<noscript id="siaia"></noscript>
<optgroup id="siaia"></optgroup>
<optgroup id="siaia"><div id="siaia"></div></optgroup><center id="siaia"></center>
<optgroup id="siaia"><xmp id="siaia">
<optgroup id="siaia"><small id="siaia"></small></optgroup>
<optgroup id="siaia"><wbr id="siaia"></wbr></optgroup>
<center id="siaia"></center>
<center id="siaia"><div id="siaia"></div></center>
You are using an outdated browser. Please upgrade your browser to improve your experience and security.
Mary Mapes Dodge
American author
Print

Mary Mapes Dodge

American author
Alternative Title: Mary Elizabeth Mapes Dodge

Mary Mapes Dodge, in full Mary Elizabeth Mapes Dodge, (born Jan. 26, 1831, New York, N.Y., U.S.—died Aug. 21, 1905, Onteora Park, N.Y.), American author of children’s books and first editor of St. Nicholas magazine.

A Mad Tea Party. Alice meets the March Hare and Mad Hatter in Lewis Carroll's "Adventures of Alice in Wonderland" (1865) by English illustrator and satirical artist Sir John Tenniel.
Britannica Quiz
Getting Into Character
Lord Peter Wimsey is a fictional amateur:

As the daughter of an inventor and scientist, Mapes grew up in an environment where such prominent men as William Cullen Bryant and Horace Greeley were entertained. At 20 she married William Dodge, a lawyer, and they had two sons. To maintain her independence after she was suddenly widowed seven years later, she started writing children’s stories. Her first collection, Irvington Stories (1864), centred on the American colonial family. Its success prompted her publisher to request another. The following year Dodge’s beloved classic, Hans Brinker: or, The Silver Skates, appeared. The tale of an impoverished Dutch boy whose determination enabled him to obtain help for his sick father went through more than 100 editions during the author’s lifetime.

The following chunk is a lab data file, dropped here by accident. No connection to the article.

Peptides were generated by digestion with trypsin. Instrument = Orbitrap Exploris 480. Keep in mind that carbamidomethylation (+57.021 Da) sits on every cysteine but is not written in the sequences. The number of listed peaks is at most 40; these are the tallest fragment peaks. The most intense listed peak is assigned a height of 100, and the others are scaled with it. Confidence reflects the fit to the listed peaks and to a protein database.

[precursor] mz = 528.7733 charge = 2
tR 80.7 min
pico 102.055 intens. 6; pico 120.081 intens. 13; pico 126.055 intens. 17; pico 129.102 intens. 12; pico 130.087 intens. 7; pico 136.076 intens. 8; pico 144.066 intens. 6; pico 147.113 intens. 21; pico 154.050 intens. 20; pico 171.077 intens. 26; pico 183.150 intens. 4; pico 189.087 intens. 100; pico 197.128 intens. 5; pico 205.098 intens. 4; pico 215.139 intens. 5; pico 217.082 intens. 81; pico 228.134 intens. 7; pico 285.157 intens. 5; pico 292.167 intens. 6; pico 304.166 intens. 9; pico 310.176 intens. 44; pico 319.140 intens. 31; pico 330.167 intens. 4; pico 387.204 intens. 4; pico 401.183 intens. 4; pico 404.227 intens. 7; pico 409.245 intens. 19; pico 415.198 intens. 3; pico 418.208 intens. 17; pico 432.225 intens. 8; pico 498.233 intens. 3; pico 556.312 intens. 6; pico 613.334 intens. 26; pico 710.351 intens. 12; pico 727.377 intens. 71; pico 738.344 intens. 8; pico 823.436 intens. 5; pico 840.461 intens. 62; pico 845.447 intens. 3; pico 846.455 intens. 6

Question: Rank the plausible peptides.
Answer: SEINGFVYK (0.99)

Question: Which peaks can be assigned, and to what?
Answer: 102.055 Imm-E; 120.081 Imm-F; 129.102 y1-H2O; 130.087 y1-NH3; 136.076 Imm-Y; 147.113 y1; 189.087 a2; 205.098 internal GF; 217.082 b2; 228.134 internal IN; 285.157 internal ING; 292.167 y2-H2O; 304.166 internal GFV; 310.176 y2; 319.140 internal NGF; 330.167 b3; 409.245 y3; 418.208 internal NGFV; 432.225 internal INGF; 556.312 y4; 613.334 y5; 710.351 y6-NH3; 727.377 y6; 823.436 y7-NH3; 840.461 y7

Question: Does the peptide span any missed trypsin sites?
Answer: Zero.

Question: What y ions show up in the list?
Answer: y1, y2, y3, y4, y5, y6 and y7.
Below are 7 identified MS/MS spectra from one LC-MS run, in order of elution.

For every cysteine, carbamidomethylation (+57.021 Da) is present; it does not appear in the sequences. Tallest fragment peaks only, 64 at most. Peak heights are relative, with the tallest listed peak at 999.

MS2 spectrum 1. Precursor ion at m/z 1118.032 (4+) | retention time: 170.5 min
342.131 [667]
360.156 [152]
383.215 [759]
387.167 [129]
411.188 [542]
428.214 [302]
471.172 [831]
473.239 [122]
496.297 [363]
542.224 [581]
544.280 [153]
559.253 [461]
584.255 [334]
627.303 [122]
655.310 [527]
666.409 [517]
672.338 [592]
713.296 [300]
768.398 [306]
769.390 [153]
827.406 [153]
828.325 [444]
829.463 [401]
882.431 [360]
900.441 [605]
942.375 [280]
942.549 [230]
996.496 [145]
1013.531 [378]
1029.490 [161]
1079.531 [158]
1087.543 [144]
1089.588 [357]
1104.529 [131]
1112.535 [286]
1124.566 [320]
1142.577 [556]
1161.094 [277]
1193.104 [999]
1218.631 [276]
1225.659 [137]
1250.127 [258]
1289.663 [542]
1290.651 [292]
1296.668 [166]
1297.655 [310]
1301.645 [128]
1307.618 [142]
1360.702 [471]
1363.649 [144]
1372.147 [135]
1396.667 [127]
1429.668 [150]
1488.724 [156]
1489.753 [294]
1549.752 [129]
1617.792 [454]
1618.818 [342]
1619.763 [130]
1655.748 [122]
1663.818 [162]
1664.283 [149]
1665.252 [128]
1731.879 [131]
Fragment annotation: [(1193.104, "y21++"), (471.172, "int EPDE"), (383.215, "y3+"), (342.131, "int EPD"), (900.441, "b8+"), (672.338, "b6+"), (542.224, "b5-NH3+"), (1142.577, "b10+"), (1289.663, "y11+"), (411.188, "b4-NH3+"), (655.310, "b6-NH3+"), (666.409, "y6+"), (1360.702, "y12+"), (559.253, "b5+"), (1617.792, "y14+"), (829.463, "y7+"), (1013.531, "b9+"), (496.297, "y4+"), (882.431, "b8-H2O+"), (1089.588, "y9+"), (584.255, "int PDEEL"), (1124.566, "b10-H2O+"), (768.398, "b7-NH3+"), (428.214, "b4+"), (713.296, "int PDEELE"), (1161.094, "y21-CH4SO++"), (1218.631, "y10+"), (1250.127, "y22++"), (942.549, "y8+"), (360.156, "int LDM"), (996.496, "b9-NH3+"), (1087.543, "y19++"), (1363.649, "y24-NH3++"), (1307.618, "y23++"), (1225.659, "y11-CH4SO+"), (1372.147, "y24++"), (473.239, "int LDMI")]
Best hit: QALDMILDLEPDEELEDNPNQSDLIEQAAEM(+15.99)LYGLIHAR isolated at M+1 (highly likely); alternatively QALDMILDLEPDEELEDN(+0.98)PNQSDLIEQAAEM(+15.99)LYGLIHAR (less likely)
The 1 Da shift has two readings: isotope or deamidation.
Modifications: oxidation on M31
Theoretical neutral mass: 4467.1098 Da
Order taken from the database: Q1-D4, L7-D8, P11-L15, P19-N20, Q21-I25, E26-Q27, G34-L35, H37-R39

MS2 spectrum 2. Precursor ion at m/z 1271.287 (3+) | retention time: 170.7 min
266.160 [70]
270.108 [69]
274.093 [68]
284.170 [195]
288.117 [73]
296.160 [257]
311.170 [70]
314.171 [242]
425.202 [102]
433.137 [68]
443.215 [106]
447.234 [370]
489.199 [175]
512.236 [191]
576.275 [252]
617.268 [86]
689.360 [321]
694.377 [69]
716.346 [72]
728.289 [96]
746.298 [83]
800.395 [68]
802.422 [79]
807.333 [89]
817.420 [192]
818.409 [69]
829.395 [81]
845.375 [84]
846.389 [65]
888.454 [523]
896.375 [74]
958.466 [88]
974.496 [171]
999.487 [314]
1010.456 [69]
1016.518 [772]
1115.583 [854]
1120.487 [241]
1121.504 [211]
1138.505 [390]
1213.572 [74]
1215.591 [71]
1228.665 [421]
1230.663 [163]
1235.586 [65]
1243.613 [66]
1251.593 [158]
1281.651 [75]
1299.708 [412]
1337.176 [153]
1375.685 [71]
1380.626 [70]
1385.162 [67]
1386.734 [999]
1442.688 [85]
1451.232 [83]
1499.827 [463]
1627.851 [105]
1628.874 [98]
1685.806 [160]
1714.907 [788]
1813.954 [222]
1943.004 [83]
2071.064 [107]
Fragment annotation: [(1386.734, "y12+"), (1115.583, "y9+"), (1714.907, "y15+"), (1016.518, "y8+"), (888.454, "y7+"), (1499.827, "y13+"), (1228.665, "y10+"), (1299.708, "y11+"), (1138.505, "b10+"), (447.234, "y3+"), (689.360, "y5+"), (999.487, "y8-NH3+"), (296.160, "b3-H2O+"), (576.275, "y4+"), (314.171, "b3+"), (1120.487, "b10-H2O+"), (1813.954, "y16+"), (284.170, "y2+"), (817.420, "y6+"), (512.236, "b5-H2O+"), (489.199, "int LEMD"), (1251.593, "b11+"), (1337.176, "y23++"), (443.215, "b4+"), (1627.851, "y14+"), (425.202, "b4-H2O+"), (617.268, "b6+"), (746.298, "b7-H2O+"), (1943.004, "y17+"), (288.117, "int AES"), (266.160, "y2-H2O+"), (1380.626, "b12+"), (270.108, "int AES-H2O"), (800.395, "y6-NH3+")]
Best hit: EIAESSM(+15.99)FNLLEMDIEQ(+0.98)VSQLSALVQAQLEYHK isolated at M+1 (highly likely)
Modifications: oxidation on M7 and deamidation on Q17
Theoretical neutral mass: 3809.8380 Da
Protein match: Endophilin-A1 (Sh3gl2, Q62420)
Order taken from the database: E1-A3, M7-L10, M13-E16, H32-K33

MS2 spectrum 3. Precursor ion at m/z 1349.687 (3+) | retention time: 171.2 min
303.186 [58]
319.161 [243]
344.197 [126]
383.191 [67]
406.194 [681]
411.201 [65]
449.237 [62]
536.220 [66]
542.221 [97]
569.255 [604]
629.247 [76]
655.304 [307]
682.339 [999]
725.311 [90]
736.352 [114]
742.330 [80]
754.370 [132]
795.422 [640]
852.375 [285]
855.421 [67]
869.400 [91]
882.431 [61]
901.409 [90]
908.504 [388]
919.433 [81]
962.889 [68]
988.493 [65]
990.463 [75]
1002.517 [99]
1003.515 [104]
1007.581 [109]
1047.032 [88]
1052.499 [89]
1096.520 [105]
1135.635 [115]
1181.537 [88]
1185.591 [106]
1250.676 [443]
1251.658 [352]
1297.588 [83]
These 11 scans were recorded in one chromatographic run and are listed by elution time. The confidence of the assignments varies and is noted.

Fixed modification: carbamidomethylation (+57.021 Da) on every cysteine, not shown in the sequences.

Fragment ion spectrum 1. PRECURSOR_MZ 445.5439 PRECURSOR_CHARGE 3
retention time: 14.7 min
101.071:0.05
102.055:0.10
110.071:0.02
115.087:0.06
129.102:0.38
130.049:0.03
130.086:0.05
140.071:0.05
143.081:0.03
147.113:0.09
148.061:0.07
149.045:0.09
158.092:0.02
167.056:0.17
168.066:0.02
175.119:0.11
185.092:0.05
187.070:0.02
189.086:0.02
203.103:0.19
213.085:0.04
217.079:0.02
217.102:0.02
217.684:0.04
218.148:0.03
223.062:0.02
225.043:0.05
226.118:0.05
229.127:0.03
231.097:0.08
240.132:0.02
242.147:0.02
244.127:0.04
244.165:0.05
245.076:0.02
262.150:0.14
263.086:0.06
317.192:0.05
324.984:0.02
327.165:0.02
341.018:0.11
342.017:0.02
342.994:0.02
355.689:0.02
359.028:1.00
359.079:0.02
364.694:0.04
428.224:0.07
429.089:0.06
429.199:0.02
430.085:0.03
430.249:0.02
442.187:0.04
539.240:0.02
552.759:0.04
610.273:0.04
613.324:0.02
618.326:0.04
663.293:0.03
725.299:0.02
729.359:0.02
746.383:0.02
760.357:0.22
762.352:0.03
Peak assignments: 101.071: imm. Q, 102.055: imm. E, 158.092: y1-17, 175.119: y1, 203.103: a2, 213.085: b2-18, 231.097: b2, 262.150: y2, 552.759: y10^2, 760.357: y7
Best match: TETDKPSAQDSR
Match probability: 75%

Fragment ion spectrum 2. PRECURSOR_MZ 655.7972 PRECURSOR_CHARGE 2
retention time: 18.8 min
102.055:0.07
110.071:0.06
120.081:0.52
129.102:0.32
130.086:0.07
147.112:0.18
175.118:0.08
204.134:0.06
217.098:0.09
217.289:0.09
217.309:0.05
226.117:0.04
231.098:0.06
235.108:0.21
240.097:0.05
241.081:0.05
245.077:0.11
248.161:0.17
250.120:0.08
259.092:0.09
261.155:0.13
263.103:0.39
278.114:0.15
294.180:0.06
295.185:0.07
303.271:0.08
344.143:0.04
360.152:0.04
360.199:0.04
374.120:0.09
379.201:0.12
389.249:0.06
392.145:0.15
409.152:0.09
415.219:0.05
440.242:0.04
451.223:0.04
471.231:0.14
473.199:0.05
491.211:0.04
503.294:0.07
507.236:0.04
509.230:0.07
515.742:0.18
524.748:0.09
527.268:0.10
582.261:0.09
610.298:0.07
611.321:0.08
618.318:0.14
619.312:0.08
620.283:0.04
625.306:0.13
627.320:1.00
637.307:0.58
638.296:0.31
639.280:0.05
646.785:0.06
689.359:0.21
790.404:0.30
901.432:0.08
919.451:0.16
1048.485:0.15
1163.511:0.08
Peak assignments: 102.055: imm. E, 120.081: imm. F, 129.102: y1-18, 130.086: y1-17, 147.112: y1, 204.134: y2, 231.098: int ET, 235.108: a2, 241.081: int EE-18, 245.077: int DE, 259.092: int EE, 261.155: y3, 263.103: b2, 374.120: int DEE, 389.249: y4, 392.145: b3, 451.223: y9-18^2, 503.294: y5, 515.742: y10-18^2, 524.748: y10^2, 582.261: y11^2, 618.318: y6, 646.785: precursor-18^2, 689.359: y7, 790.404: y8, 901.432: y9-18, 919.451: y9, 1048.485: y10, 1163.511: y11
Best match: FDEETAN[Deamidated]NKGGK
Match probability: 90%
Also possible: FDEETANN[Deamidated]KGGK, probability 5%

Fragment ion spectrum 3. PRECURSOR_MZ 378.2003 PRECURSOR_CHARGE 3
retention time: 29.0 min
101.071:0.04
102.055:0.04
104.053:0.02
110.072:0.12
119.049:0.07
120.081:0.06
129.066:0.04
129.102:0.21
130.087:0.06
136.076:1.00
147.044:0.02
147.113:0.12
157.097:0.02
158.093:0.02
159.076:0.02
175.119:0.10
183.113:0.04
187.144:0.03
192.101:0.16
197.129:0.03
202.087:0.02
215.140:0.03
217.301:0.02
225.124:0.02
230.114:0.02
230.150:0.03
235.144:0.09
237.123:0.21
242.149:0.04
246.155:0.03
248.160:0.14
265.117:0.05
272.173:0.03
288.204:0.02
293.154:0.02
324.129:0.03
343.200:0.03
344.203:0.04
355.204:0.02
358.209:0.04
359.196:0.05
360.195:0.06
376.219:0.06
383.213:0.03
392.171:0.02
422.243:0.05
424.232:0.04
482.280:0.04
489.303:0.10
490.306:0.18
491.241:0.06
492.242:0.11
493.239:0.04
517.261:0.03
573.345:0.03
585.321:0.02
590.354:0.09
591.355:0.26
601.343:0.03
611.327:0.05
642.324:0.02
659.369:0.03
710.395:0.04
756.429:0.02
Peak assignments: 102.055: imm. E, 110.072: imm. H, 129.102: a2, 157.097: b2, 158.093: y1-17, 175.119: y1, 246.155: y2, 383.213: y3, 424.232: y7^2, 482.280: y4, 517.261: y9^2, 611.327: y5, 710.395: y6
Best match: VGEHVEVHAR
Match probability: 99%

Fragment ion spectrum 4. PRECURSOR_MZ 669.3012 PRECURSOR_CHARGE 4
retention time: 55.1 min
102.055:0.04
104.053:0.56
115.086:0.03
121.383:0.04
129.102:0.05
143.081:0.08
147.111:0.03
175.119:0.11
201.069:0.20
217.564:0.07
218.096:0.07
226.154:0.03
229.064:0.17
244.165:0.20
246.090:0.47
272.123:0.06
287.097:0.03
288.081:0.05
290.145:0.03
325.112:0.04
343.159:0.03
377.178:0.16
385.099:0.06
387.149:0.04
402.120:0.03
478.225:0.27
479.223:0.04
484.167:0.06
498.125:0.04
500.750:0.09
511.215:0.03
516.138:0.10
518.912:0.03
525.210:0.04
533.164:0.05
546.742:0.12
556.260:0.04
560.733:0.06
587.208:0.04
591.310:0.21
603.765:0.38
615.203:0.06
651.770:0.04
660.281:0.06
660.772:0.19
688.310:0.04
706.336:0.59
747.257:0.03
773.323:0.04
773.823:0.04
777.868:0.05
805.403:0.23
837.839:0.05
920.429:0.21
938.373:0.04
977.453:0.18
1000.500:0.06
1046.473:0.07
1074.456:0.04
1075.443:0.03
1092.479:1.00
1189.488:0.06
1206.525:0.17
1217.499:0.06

In 1868 Dodge became associate editor of Hearth and Home, with Harriet Beecher Stowe and Donald Grant Mitchell (“Ik Marvel”). In 1873, in the midst of an economic depression, Dodge was asked to become editor of a new publishing venture, the children’s magazine St. Nicholas. Its subsequent success stemmed from Dodge’s high literary and moral standards. Her editorial excellence enabled St. Nicholas to attract such well-known contemporary writers as Mark Twain, Bret Harte, Lucretia Peabody Hale, Louisa May Alcott, Robert Louis Stevenson, Frances Hodgson Burnett, and Rudyard Kipling.

Get kids back-to-school ready with Expedition: Learn!
Subscribe Today!
91超碰caoporon国产香蕉